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Big Churches Use Technology to Branch Out

Rev. Jim Tomberlin, regional pastor at Willow Creek Community Church.
Petra Mayer, NPR
Rev. Jim Tomberlin, regional pastor at Willow Creek Community Church.

Some American congregations have grown so large in recent years that they could pass for small cities. This summer, for instance, Lakewood Church in Houston took over a 17,000-seat arena that once housed the Houston Rockets of the National Basketball Association.

Now some mega-churches are trying to reverse the trend by creating smaller satellite "campuses." Among them is Willow Creek Community Church, outside Chicago, where Rev. Jim Tomberlin serves as regional pastor.

"It's our desire to be a local neighborhood church again," he tells Jennifer Ludden. And Willow Creek is doing that with video technology, with pre-recorded sermons on DVD and elaborate simulcasts on video screens.

Willow Creek has become proficient enough with the technology to teach other churches how to use it, through the Willow Creek Association, which has thousands of member churches.

Community Christian Church of Chicago belongs to the Willow Creek Association. Community Christian has a variety of far-flung affiliates, and at a Tuesday video conference, representatives from several cities get together to discuss what should be in an upcoming service. Clips from popular TV shows will be wrapped into the production, and a song from the rock band Green Day could also make the cut.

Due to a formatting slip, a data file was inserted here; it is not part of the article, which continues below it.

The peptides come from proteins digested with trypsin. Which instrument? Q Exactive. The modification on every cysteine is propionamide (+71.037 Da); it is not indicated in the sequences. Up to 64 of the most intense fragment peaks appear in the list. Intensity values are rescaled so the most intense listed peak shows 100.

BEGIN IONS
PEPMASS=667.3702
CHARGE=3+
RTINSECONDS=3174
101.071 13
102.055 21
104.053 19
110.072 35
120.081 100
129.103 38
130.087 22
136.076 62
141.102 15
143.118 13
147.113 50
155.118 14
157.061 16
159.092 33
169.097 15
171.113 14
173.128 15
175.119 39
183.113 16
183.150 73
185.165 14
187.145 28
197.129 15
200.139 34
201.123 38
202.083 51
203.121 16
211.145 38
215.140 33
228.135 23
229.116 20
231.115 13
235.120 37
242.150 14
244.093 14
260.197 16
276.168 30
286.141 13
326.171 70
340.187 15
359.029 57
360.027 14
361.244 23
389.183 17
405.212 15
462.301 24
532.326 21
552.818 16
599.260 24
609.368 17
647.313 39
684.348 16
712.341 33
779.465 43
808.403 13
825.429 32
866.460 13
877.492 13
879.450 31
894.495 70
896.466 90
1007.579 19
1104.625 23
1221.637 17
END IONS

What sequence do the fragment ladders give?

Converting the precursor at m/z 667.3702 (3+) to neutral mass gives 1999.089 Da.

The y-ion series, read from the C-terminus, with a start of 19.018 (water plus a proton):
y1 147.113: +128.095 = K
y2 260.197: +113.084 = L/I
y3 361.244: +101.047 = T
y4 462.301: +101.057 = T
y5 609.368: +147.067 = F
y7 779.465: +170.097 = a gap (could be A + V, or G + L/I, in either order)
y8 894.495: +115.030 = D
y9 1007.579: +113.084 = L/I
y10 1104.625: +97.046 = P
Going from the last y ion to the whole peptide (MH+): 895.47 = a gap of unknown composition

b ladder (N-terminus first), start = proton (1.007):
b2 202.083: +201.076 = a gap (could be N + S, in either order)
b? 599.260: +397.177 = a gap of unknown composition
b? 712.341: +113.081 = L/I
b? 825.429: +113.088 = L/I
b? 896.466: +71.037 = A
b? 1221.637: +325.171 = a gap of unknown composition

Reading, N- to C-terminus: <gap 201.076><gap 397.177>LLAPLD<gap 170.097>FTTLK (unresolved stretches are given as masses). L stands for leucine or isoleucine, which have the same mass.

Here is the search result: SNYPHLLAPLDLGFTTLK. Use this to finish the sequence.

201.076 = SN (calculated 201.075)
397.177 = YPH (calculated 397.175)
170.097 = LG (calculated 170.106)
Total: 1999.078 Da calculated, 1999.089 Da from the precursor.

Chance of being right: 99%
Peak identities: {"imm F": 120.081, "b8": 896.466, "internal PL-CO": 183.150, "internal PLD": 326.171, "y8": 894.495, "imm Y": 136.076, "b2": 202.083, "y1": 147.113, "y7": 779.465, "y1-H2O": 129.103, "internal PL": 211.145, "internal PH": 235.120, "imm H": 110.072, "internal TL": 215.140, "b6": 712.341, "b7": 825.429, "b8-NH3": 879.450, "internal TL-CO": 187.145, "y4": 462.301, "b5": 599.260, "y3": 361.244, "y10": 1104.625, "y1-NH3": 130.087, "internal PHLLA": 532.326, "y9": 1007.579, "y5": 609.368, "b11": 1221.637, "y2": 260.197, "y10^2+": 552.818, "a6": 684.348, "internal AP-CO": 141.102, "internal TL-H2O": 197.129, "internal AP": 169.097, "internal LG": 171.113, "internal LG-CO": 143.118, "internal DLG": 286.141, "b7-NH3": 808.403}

In the Chicago area, the final result will be taped Saturday evening, copied to DVD, then hand delivered in time for Sunday service.

Rev. Dave Ferguson, a founding pastor at Community Christian, is a leader in pushing for multi-site ministries, saying it's a way for a church to be both large and small.

It's a trend that seems likely to continue. John Vaughn, who publishes a magazine called Church Growth Today, says thousands of churches are now expanding into multiple locations... as many as two percent of all U.S. churches.

But some congregations have been there and done that. Dr. David Bouler, senior pastor at Highland Park Baptist Church in Chattanooga, Tenn., says his church started developing multiple ministries in 1942, and by 1970, had 70 off-campus sites. But in the past 14 years, Highland Park Baptist has let go of 37 satellite churches.

"We were so large that the people would go to the chapel service, but there was no sense of responsibility for their local church or their local community," Bouler says. "And as we evaluated it, we noticed if we gave them responsibility along with owning the church and the property and accountability for it, there was a greater interest in evangelizing that local community in which that chapel was located."

This story was produced by Petra Mayer.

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Jennifer Ludden helps edit energy and environment stories for NPR's National Desk, working with NPR staffers and a team of public radio reporters across the country. They track the shift to clean energy, state and federal policy moves, and how people and communities are coping with the mounting impacts of climate change.